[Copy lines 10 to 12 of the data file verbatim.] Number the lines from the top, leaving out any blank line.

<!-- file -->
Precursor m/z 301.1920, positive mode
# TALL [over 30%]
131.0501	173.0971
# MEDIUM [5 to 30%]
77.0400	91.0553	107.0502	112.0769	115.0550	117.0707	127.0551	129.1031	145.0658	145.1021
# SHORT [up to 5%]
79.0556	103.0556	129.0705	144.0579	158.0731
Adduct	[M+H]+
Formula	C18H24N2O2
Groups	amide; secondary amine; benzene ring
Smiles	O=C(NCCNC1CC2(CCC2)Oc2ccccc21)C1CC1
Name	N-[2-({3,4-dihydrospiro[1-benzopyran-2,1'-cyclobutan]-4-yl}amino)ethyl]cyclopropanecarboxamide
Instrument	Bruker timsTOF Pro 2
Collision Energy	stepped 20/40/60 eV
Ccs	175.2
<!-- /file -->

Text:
Groups	amide; secondary amine; benzene ring
Smiles	O=C(NCCNC1CC2(CCC2)Oc2ccccc21)C1CC1
Name	N-[2-({3,4-dihydrospiro[1-benzopyran-2,1'-cyclobutan]-4-yl}amino)ethyl]cyclopropanecarboxamide